Nothing About Us Without Us – Three Highlights of an Arctic Hangout
Therefore, I’ll start with a quote from Greenlandic politician Aaja Chemnitz Larsen on stage at Harpa Concert Hall in Reykjavik on exactly one Saturday night:
Nothing about us without us.
There is no better or more precise way to put it, the demand that the people of the Arctic be heard when Arctic policies are to be formulated. A necessary reminder, because not all of the demands and opinions of outsiders are adjusted according to the lives of those of us who actually live in this part of the world.
The quote also works perfectly as a bridge to the first scene, or take-away, of the New Arctic.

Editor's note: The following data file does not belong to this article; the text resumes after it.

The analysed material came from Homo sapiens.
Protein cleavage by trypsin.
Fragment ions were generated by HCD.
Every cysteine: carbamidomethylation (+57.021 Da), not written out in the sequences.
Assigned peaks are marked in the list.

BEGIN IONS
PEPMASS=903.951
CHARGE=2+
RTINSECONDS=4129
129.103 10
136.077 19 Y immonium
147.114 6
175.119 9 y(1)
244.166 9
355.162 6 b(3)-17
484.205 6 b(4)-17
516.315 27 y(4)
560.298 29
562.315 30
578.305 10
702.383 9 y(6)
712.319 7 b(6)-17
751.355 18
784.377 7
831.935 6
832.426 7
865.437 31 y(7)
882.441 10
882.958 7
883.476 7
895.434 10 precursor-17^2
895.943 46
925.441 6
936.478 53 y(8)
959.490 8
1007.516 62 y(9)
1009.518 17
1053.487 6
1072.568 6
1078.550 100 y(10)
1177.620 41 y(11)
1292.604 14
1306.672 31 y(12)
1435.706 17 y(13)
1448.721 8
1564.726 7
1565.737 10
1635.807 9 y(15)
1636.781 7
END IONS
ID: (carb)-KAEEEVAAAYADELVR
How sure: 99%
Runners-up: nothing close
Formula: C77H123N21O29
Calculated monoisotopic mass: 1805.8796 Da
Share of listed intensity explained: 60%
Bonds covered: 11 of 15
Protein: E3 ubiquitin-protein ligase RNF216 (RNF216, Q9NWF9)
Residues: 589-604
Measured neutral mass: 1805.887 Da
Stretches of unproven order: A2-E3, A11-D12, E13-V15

An EU that wears its big shoes
A rather toothless, and also ignorant, pre-pandemic EU has put on its big shoes and replaced hazy speech with hardcore action in its approach to the Arctic. The Union has recognized and realized that the inhabitants of the Far North are not part of a museum exhibition. Compared to the EU, Norway, Russia and the United States are enemies of the environment and receive a brutal snap of the fingers from the European Commission, which demands that coal, oil and gas stay where they are.
In the ground, that is.
The EU needs more space in the Arctic and triggers a much needed debate on supranationalism in the face of the climate issue.
America is back
As the EU needs more space, my next claim is that the US is once again firmly back in the Arctic family. At this year’s Arctic Circle, the United States had perhaps the largest delegation.
Donald Trump did what he knew best, in the Arctic too; that is, to tear apart international cooperation. Now, many of the Arctic vacancies in the US administration are once again filled with competence and willingness to cross-border cooperation. Few Americans realize that the United States is an Arctic state.